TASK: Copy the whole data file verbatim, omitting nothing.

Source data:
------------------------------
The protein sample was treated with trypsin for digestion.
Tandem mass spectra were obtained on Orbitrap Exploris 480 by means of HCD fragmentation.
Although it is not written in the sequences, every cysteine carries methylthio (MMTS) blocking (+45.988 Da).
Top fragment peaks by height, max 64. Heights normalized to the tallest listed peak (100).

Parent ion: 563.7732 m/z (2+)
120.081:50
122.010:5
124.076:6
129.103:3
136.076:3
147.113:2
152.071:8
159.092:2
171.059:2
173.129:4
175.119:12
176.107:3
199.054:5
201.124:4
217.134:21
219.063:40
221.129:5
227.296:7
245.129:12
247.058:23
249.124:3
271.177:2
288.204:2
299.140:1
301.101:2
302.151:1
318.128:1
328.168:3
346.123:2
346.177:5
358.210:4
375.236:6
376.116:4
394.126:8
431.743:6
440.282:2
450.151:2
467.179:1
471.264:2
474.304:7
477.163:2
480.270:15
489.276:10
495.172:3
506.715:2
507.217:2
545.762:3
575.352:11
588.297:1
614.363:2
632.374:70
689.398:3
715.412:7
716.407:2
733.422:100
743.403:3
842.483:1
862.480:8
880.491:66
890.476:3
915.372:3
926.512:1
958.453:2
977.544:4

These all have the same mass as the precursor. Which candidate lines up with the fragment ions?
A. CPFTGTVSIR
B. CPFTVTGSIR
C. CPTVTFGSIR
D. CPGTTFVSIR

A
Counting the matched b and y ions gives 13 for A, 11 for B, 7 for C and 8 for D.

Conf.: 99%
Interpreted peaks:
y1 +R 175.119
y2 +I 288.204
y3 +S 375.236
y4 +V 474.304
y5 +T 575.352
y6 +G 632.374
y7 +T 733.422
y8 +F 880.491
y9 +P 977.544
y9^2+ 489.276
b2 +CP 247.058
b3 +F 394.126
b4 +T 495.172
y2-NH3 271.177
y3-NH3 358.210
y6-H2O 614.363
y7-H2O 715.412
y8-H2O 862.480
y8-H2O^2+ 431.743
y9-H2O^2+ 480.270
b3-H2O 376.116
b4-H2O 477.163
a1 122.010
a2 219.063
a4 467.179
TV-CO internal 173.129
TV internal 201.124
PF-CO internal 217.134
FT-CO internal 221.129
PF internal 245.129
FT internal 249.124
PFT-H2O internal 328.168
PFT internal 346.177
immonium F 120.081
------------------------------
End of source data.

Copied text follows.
The protein sample was treated with trypsin for digestion.
Tandem mass spectra were obtained on Orbitrap Exploris 480 by means of HCD fragmentation.
Although it is not written in the sequences, every cysteine carries methylthio (MMTS) blocking (+45.988 Da).
Top fragment peaks by height, max 64. Heights normalized to the tallest listed peak (100).

Parent ion: 563.7732 m/z (2+)
120.081:50
122.010:5
124.076:6
129.103:3
136.076:3
147.113:2
152.071:8
159.092:2
171.059:2
173.129:4
175.119:12
176.107:3
199.054:5
201.124:4
217.134:21
219.063:40
221.129:5
227.296:7
245.129:12
247.058:23
249.124:3
271.177:2
288.204:2
299.140:1
301.101:2
302.151:1
318.128:1
328.168:3
346.123:2
346.177:5
358.210:4
375.236:6
376.116:4
394.126:8
431.743:6
440.282:2
450.151:2
467.179:1
471.264:2
474.304:7
477.163:2
480.270:15
489.276:10
495.172:3
506.715:2
507.217:2
545.762:3
575.352:11
588.297:1
614.363:2
632.374:70
689.398:3
715.412:7
716.407:2
733.422:100
743.403:3
842.483:1
862.480:8
880.491:66
890.476:3
915.372:3
926.512:1
958.453:2
977.544:4

These all have the same mass as the precursor. Which candidate lines up with the fragment ions?
A. CPFTGTVSIR
B. CPFTVTGSIR
C. CPTVTFGSIR
D. CPGTTFVSIR

A
Counting the matched b and y ions gives 13 for A, 11 for B, 7 for C and 8 for D.

Conf.: 99%
Interpreted peaks:
y1 +R 175.119
y2 +I 288.204
y3 +S 375.236
y4 +V 474.304
y5 +T 575.352
y6 +G 632.374
y7 +T 733.422
y8 +F 880.491
y9 +P 977.544
y9^2+ 489.276
b2 +CP 247.058
b3 +F 394.126
b4 +T 495.172
y2-NH3 271.177
y3-NH3 358.210
y6-H2O 614.363
y7-H2O 715.412
y8-H2O 862.480
y8-H2O^2+ 431.743
y9-H2O^2+ 480.270
b3-H2O 376.116
b4-H2O 477.163
a1 122.010
a2 219.063
a4 467.179
TV-CO internal 173.129
TV internal 201.124
PF-CO internal 217.134
FT-CO internal 221.129
PF internal 245.129
FT internal 249.124
PFT-H2O internal 328.168
PFT internal 346.177
immonium F 120.081